Quantum Perpetual Motion

From: Stirling Westrup (sti@cam.org)
Date: Thu Jul 20 2000 - 14:37:46 MDT

It seems like there is now theoretical support for a kind of perpetual
motion machine. If I understand the article below, it looks like you could
get arbitrary amounts of work out of a thermodynamic bath by letting it
'warm-up' to the 4K background temperature whenever it got too cold.

The American Institute of Physics Bulletin of Physics News
Number 494 July 17, 2000 by Phillip F. Schewe and Ben Stein

flow might have begun in the 19th century, as a way of maximizing
engine efficiency, but thermodynamics is still a forefront discipline,
especially when it attempts to maximize information flow in
computers. Typical of the new work is a pair of articles which arrive
at some surprising conclusions. In the first paper, Armen
Allahverdyan of, CEA Saclay (France)/University of Amsterdam
(Netherlands)/Yerevan Physics Institute (Armenia),
aarmen@spht.saclay.cea.fr, and Theo Nieuwenhuizen of the
University of Amsterdam (nieuwenh@wins.uva.nl, 011-31-20-525-
6332) state that there may be a new, previously overlooked work-
producing process in classical heat engines. All heat engines are
driven by a temperature difference between two reservoirs or "baths."
Usually the hot and cold reservoirs are isolated from each other--they
interact via an intermediary, namely the "working substance" such as
a gas which receives heat from the hot bath, pushes a piston, and
sends unused heat to the cold bath. Now, the researchers suggest
that putting the hot and cold baths in direct contact for relatively short
amounts of time may result in useful work, if the baths have very
different relaxation times, the amount of time that each takes
individually to come to thermal equilibrium. One could accomplish
this, for example, by putting together a very large bath and a very
small bath. Traditional treatments of thermodynamics assume that
direct interactions between the hot and cold reservoirs result in the
dissipation of energy and nothing else. But these treatments make the
simplifying assumption that the baths interact very feebly or for
infinitely long times.
   The authors show that allowing the two reservoirs to interact for
short windows of time (relative to the time in which two reservoirs
arrive at an equal temperature) may bring about a transfer of energy
that can be converted to work, in cases where the final common
temperature of the baths is lowered by their direct interaction. If
verified experimentally, this proposal may lead to new engine designs
and perhaps revise estimates of the maximum efficiency of a heat
engine. (Physical Review Letters, 10 July 2000.)
     In the second paper, the same research team suggests that a
quantum particle (such as an electron) interacting strongly with a
reservoir of particles may violate the Clausius inequality--one
formulation of the second law of thermodynamics, which states that it
is impossible to do work without losing heat. What the researchers
term "appalling behavior" can be traced to the quantum mechanical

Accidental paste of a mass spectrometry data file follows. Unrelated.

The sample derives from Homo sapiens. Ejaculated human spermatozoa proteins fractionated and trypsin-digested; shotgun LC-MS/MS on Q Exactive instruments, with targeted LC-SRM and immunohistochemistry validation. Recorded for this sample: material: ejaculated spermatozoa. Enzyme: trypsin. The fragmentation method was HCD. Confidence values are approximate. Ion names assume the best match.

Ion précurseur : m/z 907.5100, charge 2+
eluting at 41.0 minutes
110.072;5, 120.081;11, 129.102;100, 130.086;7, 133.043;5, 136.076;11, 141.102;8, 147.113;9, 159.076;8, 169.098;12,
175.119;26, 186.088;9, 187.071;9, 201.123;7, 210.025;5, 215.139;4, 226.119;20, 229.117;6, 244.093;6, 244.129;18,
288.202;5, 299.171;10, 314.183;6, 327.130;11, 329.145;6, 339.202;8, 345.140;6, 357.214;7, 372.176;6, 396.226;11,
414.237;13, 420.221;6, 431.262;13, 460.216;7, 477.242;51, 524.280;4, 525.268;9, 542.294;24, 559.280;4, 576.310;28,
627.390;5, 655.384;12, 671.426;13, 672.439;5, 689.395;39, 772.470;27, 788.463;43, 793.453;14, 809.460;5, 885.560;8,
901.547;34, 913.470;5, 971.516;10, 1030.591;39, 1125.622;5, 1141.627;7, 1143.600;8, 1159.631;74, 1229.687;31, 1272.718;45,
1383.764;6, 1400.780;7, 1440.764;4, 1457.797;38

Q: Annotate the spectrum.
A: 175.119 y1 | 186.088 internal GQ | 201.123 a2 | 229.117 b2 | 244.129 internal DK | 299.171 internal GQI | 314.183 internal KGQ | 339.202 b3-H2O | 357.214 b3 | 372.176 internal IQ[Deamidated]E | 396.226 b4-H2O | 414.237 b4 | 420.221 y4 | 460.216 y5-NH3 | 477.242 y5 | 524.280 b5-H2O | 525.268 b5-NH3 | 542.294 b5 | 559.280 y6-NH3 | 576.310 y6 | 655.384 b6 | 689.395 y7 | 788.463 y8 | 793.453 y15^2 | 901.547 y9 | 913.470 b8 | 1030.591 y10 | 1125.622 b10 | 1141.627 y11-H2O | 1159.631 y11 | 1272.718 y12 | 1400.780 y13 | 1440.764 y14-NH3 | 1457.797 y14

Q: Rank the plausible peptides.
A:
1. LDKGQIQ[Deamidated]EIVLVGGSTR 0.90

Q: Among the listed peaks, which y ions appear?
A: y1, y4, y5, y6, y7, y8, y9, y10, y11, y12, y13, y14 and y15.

property of entanglement, in which a quantum particle (such as an
electron) is so strongly interlinked with another particle or group of
particles that the resulting behavior cannot be treated by standard
thermodynamic approaches. In this paper, the Amsterdam scientists
study the entanglement of a particle with a "quantum thermal bath," a
reservoir of particles with which the first particle can exchange
energy and momentum. According to the researchers, entanglement
prevents the quantum bath from observing the normal requirements
for a heat bath. Therefore, thermodynamics simply cannot say
anything useful about the system.
     Standard thermodynamics dictates that the bath be in thermal
equilibrium and not interact strongly with an external object. To the
contrary, the bath strongly interacts with something external to it (the
entangled particle) and it cannot reach equilibrium, since it constantly
exchanges energy and momentum with the particle. At low
temperatures where entanglement could be easily preserved, the
researchers state that this system can apparently violate the Clausius
inequality--in which the heat gained by the particle must be less than
or equal to the temperature multiplied by the change in its entropy (or
disorder). Near absolute zero temperatures, a situation which would
ordinarily require the particle to lose heat, the researchers show that
the particle could gain heat, by the Clausius relation. According to
this scenario, applying a cyclic parameter such a periodically varying
external magnetic field can cause the entangled particle to extract
work from the bath--something forbidden in a classical system.
Further, the researchers say that this phenomenon could be said to
constitute a perpetual motion machine of the second kind. However,
they are quick to point out that the particle can only extract
reasonable--but not limitless--amounts of work, as the bath must
maintain a minimum ground-state energy rather than be completely
exhausted. (Second paper: Phys. Rev. Lett. 7 August 2000; Select

 Stirling Westrup  |  Use of the Internet by this poster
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